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Mr. Woodward: PSNI have confirmed that a team of officers under the leadership of a senior investigating officer are investigating the murder of Robert McCartney. The allocation of police resources is, however, a matter for the Chief Constable.
Dr. McCrea: To ask the Secretary of State for Northern Ireland how many young people have been admitted to hospital from secure training centres in Northern Ireland in each of the last four years. 
Mr. Hanson: There are no secure training centres within Northern Ireland. The Juvenile Justice Centre, which houses children aged 10 to 17, records such information on individual children's medical files but does not aggregate the data as there are very few occasions when this happens. The information requested is not therefore held centrally.
Mr. Woodward: The security situation is improving. The latest Independent Monitoring Commission (IMC) report stated that the initial signs following the Provisional IRA statement were encouraging. However, paramilitaries, especially Loyalists and dissident Republicans, continue to exert a malign influence over communities.
David Simpson: To ask the Secretary of State for Northern Ireland what procedures have changed in relation to what personal items patients have use of in ward 3 of St. Luke's Hospital, Armagh since the death of Michelle Fitzpatrick on 25 March 2002. 
Mr. Woodward: Following this young women's death a multidisciplinary meeting was held to review her care and treatment. A number of recommendations were made including a risk assessment of all identified and possible ligature points and current nursing observation levels in acute and intensive care units. These recommendations were actioned, however there were no specific recommendations in the use of personal items.
Mrs. Iris Robinson: To ask the Secretary of State for Northern Ireland what costs were incurred by the Department of Health, Social Services and Public Safety as a result of attacks on fire crews and their vehicles over the last three years; and if he will make a statement. 
While there has been a year on year reduction in the number of attacks, the safety of fire fighters while carrying out their duties remains of paramount importance. Legislation is being introduced early next year to ensure that the perpetrators of such attacks will be prosecuted. Attacks on fire fighters and their equipment not only puts fire crews at risk, but also reduces their ability to deliver vital services, which may have tragic results for those unfortunate enough to be trapped by fire.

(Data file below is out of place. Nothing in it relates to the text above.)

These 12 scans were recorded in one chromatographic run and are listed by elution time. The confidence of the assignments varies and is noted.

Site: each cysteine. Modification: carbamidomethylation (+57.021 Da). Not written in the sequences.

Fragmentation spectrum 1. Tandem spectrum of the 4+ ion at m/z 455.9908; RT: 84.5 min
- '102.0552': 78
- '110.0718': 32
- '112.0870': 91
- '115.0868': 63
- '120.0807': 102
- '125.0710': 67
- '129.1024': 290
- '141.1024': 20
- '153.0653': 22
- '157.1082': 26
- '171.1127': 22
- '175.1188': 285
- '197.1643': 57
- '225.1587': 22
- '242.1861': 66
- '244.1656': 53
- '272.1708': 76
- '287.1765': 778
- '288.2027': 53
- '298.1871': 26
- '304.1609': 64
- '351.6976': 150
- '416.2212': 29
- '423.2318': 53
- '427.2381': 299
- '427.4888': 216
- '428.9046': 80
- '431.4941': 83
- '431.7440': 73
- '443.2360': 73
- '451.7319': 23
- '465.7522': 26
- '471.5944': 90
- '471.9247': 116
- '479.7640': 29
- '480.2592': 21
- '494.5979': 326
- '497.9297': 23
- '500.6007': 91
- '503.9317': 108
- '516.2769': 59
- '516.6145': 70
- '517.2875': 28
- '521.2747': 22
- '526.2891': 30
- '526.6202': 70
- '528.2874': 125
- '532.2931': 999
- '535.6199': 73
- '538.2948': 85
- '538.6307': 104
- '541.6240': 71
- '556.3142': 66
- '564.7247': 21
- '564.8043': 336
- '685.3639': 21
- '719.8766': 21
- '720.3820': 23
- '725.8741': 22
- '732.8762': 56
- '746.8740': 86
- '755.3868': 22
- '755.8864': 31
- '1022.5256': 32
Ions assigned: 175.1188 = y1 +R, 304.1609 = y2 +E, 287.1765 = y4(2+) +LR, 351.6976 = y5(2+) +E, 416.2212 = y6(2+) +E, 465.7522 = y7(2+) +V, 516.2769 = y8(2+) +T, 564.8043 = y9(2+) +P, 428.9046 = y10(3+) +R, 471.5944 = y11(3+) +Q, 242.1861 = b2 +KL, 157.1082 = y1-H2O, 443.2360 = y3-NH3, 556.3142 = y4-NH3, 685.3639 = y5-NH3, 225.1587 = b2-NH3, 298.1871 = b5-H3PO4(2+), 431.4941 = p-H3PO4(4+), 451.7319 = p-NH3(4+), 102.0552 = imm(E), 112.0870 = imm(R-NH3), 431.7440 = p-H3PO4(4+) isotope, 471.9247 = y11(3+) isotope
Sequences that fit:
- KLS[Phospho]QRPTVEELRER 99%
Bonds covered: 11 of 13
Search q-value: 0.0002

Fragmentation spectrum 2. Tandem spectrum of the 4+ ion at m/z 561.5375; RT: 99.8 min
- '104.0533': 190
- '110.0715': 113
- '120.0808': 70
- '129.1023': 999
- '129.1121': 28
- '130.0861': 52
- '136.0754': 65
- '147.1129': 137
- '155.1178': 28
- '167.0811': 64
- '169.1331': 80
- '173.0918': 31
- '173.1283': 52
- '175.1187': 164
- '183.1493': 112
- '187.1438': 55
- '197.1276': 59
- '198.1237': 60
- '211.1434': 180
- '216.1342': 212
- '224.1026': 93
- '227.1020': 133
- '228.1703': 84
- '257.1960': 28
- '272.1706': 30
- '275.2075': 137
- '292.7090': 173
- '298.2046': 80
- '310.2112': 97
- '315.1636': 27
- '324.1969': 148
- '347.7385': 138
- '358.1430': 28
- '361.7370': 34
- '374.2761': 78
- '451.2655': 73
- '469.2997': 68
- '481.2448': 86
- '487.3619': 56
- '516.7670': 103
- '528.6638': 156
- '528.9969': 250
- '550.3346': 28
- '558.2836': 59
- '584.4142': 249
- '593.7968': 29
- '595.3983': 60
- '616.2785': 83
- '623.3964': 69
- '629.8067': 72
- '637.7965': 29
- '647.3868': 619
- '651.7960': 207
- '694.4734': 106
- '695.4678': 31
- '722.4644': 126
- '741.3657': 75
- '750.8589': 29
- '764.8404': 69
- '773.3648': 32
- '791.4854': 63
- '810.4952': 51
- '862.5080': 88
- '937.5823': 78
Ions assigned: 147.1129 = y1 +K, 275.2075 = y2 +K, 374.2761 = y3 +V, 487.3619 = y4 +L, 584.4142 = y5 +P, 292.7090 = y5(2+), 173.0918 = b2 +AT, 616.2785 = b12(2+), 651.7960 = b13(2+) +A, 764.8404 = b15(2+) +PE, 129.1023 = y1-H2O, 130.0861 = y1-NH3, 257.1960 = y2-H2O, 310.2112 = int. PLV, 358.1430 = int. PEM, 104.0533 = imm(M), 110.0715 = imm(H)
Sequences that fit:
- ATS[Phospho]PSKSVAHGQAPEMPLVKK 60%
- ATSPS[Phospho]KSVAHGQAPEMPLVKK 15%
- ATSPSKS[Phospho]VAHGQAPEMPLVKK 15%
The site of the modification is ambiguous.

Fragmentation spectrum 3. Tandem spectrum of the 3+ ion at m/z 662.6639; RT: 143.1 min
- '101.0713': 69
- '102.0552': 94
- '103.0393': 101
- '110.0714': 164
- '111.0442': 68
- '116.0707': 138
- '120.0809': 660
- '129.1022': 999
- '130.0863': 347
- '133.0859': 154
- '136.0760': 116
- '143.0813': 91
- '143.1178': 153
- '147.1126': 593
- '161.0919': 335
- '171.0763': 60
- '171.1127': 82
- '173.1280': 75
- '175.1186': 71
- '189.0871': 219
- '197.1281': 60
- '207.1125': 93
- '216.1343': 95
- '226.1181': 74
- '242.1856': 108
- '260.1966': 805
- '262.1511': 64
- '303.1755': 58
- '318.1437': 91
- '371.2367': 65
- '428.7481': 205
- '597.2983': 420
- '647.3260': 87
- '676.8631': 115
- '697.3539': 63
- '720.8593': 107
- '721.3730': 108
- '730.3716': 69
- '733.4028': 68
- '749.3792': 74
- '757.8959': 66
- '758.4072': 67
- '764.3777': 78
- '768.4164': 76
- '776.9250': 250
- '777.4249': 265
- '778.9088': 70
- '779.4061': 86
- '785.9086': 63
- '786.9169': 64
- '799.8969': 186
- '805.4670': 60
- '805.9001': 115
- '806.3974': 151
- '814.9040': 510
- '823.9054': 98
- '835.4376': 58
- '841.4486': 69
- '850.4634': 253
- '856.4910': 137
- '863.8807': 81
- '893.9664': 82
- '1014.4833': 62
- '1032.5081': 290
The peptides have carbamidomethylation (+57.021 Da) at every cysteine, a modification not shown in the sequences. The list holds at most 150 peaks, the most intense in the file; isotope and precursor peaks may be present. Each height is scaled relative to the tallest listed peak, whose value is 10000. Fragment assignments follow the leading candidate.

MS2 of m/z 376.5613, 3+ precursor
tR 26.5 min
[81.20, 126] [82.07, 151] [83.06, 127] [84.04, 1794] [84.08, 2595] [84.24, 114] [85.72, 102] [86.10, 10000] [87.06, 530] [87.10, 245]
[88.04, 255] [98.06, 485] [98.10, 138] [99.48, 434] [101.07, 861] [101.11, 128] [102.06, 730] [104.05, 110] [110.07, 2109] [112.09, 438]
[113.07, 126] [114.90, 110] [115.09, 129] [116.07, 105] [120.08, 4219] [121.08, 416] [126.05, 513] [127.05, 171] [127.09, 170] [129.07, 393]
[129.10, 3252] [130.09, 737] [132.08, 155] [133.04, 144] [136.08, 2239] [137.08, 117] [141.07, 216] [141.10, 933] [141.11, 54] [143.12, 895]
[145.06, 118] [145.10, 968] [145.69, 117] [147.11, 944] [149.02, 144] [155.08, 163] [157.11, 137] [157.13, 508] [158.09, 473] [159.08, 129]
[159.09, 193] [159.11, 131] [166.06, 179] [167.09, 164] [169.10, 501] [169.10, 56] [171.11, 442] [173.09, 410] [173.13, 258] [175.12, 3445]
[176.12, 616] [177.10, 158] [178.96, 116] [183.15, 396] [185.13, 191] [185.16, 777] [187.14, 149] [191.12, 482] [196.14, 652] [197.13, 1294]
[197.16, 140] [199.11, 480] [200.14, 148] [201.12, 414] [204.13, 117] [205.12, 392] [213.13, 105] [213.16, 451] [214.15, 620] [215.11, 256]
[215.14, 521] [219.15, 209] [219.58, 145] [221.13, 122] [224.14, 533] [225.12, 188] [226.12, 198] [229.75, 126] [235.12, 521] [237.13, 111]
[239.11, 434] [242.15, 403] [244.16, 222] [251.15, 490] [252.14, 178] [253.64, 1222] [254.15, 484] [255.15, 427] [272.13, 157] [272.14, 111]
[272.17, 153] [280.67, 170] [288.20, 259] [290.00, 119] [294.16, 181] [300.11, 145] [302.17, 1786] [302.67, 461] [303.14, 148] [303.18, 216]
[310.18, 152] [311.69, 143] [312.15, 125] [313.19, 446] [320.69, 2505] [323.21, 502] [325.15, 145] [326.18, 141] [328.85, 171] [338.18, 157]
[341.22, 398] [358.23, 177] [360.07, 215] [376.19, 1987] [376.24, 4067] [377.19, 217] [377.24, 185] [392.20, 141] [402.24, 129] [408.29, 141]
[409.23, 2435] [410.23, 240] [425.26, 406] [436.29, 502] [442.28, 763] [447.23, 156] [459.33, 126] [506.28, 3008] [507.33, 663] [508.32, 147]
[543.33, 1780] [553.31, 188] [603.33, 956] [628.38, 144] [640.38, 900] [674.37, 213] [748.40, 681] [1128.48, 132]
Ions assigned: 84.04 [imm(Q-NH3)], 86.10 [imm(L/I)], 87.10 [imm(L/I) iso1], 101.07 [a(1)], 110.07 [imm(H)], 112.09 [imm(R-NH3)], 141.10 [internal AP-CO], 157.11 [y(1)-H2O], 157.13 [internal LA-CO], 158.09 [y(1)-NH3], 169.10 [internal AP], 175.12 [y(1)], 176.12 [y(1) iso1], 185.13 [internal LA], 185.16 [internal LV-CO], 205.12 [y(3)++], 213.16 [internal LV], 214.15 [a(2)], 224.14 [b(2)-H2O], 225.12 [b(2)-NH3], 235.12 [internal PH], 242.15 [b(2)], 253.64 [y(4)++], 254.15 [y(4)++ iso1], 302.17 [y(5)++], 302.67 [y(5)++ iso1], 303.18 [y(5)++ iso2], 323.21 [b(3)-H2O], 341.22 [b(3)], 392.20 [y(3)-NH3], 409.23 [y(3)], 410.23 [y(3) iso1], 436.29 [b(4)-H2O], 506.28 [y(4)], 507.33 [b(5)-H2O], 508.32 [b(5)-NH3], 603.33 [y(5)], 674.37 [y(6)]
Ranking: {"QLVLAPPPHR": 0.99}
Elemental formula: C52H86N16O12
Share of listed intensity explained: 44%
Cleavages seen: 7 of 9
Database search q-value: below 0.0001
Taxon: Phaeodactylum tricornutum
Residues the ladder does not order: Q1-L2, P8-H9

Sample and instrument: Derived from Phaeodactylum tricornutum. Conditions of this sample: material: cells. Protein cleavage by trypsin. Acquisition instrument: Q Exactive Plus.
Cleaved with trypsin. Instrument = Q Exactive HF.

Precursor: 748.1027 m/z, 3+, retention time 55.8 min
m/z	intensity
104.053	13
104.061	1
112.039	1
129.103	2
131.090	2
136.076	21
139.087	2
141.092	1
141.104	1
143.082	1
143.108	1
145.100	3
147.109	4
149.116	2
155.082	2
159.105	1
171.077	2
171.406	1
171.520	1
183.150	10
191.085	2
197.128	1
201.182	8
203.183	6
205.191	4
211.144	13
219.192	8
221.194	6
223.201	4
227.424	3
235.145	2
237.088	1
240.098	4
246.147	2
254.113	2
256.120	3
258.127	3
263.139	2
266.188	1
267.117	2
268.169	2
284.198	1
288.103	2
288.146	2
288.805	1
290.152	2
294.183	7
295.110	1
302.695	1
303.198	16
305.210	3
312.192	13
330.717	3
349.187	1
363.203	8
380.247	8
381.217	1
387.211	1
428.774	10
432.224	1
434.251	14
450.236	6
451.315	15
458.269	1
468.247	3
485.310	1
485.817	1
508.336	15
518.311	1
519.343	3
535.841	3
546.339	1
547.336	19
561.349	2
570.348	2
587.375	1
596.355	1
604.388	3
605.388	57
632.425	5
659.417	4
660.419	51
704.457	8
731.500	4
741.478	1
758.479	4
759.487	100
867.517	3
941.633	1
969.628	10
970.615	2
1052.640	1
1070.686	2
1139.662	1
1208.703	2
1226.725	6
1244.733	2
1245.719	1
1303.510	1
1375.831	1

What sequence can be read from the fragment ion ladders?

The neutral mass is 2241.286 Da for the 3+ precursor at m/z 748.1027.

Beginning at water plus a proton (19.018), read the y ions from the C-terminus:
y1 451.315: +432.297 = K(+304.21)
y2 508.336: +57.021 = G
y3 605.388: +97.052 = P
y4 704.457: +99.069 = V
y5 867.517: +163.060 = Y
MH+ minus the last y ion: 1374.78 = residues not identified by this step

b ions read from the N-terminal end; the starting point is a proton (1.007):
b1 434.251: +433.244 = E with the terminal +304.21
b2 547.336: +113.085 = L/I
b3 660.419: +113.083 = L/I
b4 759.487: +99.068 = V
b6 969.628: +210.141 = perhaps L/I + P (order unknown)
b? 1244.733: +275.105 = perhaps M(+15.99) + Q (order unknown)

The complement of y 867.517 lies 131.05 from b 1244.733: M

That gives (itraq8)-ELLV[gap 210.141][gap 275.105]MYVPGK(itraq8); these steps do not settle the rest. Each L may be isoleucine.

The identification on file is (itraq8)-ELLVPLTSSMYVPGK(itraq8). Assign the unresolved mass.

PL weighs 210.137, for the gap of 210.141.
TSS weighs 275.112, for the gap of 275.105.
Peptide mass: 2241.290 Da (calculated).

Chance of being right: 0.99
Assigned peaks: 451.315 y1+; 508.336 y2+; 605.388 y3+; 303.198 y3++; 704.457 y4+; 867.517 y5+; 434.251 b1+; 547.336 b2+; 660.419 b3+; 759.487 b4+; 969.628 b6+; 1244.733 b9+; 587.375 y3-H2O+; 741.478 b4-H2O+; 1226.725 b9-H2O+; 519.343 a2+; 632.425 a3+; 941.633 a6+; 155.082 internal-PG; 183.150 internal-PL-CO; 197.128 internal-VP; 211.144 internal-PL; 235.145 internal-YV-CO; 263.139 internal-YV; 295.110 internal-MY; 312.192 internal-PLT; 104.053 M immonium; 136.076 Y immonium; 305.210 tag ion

Mr. Lidington: To ask the Secretary of State for Northern Ireland how many surplus places there were in (a) primary and (b) secondary schools in each education and library board area in (i) 2000 and (ii) 2005; and what the projected number of such places is in (A) 2012 and (B) 2015 in each case, broken down by type of school management. 
Angela E. Smith: In the 200001 school year, there were an estimated 12,200 surplus places in controlled primary schools and 12,900 surplus places in maintained primary schools. In the 200405 school year these figures increased to an estimated 15,800 in both sectors. In 200001 in post-primary schools, there were an estimated 6,500 surplus places in controlled schools and 6,900 in maintained schools. In 200405 these figures increased to an estimated 7,500 and 8,200 respectively. The following table shows the breakdown of the figures requested by education and library board area. Figures for the 200506 school year are not yet available.
The Northern Ireland Statistics and Research Agency projections indicate that the number of children of compulsory school age is set to decline by a further 30,000 over the next 10 years. The Department's pupil projection figures are only currently available to the period 201112 and these indicate that primary school numbers will fall from an estimated 162,200 in 200405 to 147,600 in 201112, (a reduction of 14,600 pupils) and that post-primary school numbers will fall from an estimated 152,600 to 140,100 in the same period, (a reduction of 12,500 pupils). It is not possible to break down these projected figures by management type. The projected fall in pupil numbers will not necessarily lead to a corresponding increase in surplus placeschanges to the schools' estate in the intervening period, through the major capital works programme and as a result of proposals from school authorities for closures or amalgamations should remove a considerable number of surplus places.
|Board area/ school type||Sector||Number of schools with surplus places||Estimated number|
of surplus places
|Number of schools with surplus places||Estimated number|
of surplus places
|Totals||Number of schools with surplus places||Estimated number of surplus places||Number of schools with surplus places||Estimated number of surplus places|
Lady Hermon: To ask the Secretary of State for Northern Ireland how many teacher training places the Government are funding in teacher training colleges and universities in Northern Ireland in 200506; and how many were funded in each of the last three years. 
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